For example, the five-year-old on a ventilator, unable to express a view – probably in any case of questionable capacity because of her age – or to make an informed decision on her own behalf, immediately introduced into the equation the fact that others, whether parents or a public guardian, will be starting to express views about the child’s interests.
Of course, it cannot always be assumed that even the parents would necessarily be acting in the best interests of the child. All of us, as human beings, can be overwhelmed by our own emotional needs, our grief, our sense of loss. We can cling on to people, even if our better selves in some sense would reach a different decision, which is why it is important that members of a profession be able to discern interests rather than just wants.
Distinguishing the medical wants from the patient’s real interests
When it comes to medical issues, the wants which might be expressed and their difference from interests, are around some non-trivial issues. If I were a medical practitioner and any of you were diabetic and said to me, ‘Simon, I want a big block of chocolate’, I would have no problem at all saying, ‘Look, I know what you want, you have clearly expressed it, but I also have to tell you it is not in your interests that I should give it to you, and I am not going to be involved in your project of securing it.’ When it comes to the more difficult issues, distinguishing between a want and an interest can be much more difficult. ‘I want to live’, or a family saying on behalf of a person who can’t speak for themselves, ‘I want you to operate or not to operate’. The mere expression of a want has to be separated for some more mature sense of what the person’s real interests might be.
Those interests can include notions of the integrity of the person. Sometimes bodily integrity will be at stake. For example, certain procedures, whether to continue with ventilation or to put a feeding tube into the stomach (a percutaneous endoscopic gastrostomy [PEG] tube), or whether or not to maintain it – these are relevant considerations because they involve some burden, because they can be affected by questions to do with futility and things of that kind.
The role of suffering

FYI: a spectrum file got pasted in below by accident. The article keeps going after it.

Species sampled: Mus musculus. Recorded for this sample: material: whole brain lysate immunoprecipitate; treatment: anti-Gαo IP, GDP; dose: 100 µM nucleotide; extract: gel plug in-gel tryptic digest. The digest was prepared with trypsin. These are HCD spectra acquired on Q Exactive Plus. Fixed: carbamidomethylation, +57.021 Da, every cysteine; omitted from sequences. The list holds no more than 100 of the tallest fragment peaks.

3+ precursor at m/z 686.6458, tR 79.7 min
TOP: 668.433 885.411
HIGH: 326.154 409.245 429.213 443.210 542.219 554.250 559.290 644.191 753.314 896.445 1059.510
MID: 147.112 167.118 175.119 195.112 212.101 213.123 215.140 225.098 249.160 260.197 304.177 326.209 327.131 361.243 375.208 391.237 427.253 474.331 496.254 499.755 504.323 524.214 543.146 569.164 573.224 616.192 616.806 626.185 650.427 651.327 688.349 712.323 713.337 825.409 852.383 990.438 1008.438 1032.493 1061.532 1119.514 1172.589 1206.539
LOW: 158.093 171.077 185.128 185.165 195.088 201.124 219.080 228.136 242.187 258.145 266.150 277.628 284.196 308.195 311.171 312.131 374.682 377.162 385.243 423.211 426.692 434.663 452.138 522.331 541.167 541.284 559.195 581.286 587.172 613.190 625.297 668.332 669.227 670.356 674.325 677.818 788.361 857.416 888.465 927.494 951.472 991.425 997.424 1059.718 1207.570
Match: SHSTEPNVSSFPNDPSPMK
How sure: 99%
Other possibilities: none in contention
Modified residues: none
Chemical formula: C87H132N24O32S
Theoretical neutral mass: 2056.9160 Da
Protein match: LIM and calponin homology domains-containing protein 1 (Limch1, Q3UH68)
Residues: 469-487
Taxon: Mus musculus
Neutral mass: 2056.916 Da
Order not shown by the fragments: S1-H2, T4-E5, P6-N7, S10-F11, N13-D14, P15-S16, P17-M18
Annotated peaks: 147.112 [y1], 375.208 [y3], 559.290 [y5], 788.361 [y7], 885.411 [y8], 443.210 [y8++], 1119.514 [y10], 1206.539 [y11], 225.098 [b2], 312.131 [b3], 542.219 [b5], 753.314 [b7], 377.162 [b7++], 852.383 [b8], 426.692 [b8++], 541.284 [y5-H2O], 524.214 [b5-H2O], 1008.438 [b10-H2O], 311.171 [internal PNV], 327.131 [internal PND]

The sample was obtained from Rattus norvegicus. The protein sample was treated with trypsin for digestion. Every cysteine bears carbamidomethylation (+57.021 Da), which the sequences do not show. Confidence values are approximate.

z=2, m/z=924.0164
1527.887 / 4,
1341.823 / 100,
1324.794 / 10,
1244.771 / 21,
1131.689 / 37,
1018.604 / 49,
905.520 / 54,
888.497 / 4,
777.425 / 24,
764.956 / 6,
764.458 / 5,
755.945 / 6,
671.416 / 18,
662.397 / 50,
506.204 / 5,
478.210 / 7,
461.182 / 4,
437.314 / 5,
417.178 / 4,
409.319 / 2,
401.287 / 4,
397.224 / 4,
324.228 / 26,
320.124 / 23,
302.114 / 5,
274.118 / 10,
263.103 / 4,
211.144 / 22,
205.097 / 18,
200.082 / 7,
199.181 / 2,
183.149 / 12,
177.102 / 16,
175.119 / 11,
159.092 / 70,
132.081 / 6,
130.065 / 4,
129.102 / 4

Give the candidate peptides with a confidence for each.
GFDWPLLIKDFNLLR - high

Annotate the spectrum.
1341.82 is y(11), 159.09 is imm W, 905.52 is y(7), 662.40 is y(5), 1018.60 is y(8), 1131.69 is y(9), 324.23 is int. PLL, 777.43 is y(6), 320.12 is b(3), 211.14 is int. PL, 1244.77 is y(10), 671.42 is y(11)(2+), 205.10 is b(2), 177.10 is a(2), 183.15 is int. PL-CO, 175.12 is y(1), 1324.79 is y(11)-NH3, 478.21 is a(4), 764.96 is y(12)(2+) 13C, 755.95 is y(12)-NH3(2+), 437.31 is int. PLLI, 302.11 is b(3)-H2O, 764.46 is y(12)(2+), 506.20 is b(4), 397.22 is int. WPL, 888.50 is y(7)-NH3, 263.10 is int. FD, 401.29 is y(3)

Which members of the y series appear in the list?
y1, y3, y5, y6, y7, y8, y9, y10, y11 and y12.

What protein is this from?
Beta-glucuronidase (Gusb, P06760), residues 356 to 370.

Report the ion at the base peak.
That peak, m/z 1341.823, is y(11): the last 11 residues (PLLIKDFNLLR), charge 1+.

That’s the general picture. The trouble with this, if more trouble is needed, is that there are some fundamental philosophical splits which occur when you start to put all of these elements together. For example, if we are trying to work out what one ought to do, which is the central question of ethics in relation to a particular patient, and we start to think, for example, around concepts of suffering – and suffering, in every tradition that I know of, is an evil. There is no religion or culture I know of which celebrates suffering as a thing which is good in and of itself. It might be something which, if it can’t be avoided, provides an opportunity to grow.
You might tell me that there are some people who think that suffering is good, but that would be pretty much outside the normal experience of human beings. If suffering is an evil, and we are looking at some of these decisions about whether or not to treat, the question becomes, ‘Whose suffering?’ ‘Whose?’ is a relevant consideration.
At this point, some of the key philosophical channels of argument start to diverge. For example, utilitarianism, a form of consequentialism, whether in its purest form – associated with somebody like Jeremy Bentham, or in its more modern form – with people like Peter Singer, who is a ‘preference’ utilitarian. What a utilitarian would say, in principle, is that every single person should be counted as equal, that I count no more than anybody else in this room and that nobody in this room counts any less than anybody else in any part of the world, and that, in terms of making a decision about what is right to do, we should be involved in some kind of calculation of the course of action which would, if we take it in its purest form, increase pleasure and minimise pain, increase well-being and minimise suffering.